Many countries outside the English speaking world and Western Europe allow new cars to be sold that don't meet first world safety standards. The same global car company may sell a "safer" version of a model in the U.S., and a cosmetically identical but far less crashworthy model in Latin America. Saving money, of course, is the reason for less safe cars in countries with weak regulation. For example, to make the "passenger cage" of the car strong and safe requires a huge number of welds which require lots of electricity which is expensive. 


Sometimes whether a product that has hurt someone is defective is a question that can be easily answered by looking at competing products. Glock and some other high end pistols chosen by top law enforcement agencies are very unlikely to fire if they are accidentally dropped while a bullet is in the chamber. The fact that these gun manufacturers have engineered around a potentially fatal problem suggests that pistols that do fire when accidentally dropped are unreasonably dangerous. In some potential products liability cases, a comparison of the alleged defective product with its competitors can be much easier.

For example, we had a case involving a step ladder with one step that collapsed with the result that the plaintiff suffered a serious femur (thigh bone) fracture. A side view of the step ladder was like the letter "A" with the horizontal bar in the "A" being the single step. This step fell down with the Plaintiff standing on it because the two sides of the letter "A" came apart at ground level. After spending a few hours looking at competing single step step ladders at places like Office Max and WalMart I became convinced that the mechanism on this ladder preventing the legs from spreading too far apart was incredibly weak and prone to failure. We were even able to settle this case fairly without hiring an expert to point this out.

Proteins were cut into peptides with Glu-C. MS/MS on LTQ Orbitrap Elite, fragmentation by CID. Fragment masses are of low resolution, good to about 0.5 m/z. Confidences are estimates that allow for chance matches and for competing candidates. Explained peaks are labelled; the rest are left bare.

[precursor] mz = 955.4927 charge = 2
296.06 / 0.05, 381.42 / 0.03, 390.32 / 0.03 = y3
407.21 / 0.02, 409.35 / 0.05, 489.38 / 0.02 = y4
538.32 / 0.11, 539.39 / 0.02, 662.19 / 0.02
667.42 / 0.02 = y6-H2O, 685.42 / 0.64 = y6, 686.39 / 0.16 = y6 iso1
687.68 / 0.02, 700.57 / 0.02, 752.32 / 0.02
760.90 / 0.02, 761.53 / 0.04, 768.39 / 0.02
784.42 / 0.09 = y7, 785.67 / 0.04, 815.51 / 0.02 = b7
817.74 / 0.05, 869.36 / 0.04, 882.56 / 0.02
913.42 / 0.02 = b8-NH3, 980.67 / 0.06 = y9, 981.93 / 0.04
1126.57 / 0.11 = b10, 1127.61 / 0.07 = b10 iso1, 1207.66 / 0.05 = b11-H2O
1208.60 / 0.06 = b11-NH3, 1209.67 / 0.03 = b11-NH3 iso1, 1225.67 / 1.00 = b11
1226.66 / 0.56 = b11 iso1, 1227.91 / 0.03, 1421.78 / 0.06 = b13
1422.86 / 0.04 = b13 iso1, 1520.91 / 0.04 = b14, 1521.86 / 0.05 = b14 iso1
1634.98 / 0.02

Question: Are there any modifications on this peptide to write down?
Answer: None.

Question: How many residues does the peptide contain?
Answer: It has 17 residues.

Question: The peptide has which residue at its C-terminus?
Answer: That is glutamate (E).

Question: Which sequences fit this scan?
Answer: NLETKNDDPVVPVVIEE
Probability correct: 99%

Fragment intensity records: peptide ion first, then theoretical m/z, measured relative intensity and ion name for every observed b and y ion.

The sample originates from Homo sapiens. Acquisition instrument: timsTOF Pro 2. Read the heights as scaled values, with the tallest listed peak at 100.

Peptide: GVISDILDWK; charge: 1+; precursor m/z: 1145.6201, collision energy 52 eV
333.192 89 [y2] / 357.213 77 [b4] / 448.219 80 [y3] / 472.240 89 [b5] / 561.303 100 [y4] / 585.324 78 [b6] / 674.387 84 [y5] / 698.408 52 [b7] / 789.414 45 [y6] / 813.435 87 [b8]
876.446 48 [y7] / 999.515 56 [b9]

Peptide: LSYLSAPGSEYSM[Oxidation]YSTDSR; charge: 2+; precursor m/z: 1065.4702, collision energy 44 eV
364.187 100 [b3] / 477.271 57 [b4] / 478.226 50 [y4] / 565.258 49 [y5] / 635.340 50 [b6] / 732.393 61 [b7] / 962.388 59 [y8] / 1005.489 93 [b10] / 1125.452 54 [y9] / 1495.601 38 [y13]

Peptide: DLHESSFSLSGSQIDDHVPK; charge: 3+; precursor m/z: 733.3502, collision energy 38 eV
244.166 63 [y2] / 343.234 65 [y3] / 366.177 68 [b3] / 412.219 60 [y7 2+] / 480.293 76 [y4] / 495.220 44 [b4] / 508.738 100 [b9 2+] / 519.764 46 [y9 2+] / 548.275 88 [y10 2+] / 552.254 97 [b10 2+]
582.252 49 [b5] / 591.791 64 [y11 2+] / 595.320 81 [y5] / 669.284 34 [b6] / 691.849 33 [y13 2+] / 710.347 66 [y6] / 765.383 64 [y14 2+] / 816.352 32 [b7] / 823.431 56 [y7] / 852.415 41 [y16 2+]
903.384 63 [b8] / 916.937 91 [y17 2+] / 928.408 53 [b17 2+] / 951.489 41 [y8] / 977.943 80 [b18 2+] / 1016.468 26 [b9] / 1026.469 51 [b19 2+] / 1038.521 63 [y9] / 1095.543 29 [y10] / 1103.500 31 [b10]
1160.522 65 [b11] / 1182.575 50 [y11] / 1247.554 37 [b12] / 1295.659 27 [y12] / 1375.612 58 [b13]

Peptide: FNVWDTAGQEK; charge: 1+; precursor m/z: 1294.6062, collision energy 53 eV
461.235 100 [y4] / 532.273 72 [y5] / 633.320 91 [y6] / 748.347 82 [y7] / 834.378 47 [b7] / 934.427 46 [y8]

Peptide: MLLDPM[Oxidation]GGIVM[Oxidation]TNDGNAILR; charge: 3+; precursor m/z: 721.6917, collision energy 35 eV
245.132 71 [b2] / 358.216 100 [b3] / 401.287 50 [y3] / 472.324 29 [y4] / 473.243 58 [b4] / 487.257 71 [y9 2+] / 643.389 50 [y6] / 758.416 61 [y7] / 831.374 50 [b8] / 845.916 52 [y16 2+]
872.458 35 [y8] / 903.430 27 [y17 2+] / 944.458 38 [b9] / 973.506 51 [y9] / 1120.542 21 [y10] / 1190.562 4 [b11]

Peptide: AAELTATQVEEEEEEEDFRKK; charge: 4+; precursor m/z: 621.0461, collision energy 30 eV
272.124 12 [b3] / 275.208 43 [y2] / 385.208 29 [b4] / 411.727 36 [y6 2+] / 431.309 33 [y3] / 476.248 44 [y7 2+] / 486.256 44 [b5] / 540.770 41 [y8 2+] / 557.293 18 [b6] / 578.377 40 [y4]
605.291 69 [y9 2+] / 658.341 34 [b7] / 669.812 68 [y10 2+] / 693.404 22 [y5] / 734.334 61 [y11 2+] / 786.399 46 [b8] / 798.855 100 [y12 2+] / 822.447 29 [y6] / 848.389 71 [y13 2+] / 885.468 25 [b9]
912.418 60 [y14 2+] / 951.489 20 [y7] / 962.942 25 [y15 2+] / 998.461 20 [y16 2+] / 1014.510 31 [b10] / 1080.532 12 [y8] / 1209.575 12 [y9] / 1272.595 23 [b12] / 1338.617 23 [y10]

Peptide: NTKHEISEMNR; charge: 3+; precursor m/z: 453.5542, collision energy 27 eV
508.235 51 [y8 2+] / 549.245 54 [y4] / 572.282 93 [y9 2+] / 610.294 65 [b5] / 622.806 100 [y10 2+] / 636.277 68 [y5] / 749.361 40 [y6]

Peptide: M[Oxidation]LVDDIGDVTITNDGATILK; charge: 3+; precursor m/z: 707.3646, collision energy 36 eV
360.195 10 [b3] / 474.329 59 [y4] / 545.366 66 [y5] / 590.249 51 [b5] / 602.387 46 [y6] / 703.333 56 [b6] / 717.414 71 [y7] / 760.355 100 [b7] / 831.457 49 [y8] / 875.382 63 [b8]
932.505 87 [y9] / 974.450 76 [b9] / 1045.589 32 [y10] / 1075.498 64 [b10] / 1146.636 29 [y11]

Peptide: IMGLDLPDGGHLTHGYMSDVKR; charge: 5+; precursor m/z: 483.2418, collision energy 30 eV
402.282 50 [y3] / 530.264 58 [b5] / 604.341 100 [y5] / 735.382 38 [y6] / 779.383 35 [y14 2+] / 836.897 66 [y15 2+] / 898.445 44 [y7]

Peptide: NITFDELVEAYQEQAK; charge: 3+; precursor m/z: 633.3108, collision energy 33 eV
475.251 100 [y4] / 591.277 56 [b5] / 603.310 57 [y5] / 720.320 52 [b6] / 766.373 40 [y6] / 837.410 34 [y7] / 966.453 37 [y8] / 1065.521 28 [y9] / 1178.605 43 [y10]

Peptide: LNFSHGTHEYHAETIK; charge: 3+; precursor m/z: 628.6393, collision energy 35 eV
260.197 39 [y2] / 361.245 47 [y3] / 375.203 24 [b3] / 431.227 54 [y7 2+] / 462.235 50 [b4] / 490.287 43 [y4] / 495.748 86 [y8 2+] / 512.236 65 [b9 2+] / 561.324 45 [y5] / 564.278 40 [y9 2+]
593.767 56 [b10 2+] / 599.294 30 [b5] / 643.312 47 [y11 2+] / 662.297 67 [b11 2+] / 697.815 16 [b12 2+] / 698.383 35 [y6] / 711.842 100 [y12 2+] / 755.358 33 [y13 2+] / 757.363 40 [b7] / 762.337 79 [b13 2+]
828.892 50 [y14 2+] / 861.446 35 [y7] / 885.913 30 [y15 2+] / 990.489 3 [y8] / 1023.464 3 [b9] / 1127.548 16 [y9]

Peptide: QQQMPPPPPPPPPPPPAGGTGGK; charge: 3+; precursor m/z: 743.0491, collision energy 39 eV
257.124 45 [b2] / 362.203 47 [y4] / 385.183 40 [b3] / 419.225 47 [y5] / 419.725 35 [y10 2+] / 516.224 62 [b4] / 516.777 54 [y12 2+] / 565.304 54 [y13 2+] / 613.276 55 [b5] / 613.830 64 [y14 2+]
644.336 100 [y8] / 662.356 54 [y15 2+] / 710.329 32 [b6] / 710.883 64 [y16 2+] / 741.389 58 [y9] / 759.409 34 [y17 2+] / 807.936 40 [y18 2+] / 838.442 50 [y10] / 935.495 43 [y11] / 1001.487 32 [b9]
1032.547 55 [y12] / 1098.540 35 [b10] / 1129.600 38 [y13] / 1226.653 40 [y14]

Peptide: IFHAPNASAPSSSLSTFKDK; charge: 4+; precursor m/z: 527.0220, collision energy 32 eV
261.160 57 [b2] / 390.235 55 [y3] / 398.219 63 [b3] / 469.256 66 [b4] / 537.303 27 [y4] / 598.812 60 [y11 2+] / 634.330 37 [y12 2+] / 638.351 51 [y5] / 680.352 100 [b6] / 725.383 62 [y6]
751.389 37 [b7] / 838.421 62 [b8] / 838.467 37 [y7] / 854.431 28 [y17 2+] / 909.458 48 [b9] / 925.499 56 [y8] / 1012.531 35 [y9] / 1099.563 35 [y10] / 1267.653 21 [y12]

The two major defenses in a products liability case are:

  1. The product (and warnings) were not unreasonably dangerous, and
  2. The Plaintiff totally misused the product. For example, if you forget the key to your front door and pull out your pistol and shoot at the lock from 3 feet away and some metal comes back and takes out your eye, this is a complete misuse of a pistol. On the other hand if you have a pistol or revolver on your hip or in your pocket and there is a bullet in the chamber and you fall and the gun discharges and shoots you in the foot, this is not a total misuse of a gun. It is a foreseeable and common use. Carrying a gun with a bullet in the chamber is known to be dangerous for many guns. Still, depending on all of the facts, this hypothetical accident will probably lead to a good products case. Sticking with the handgun example, some gun opponents would like courts to declare that all handguns are unreasonably dangerous products. However, I predict that courts will continue to hold that guns are inherently dangerous, but their dangers are obvious and known and a manufacturer does not become liable just for making a gun that meets current safety standards. (On the other hand, a gun manufacturer could be held liable for selling its guns to unauthorized buyers, but that's a different theory of liability.)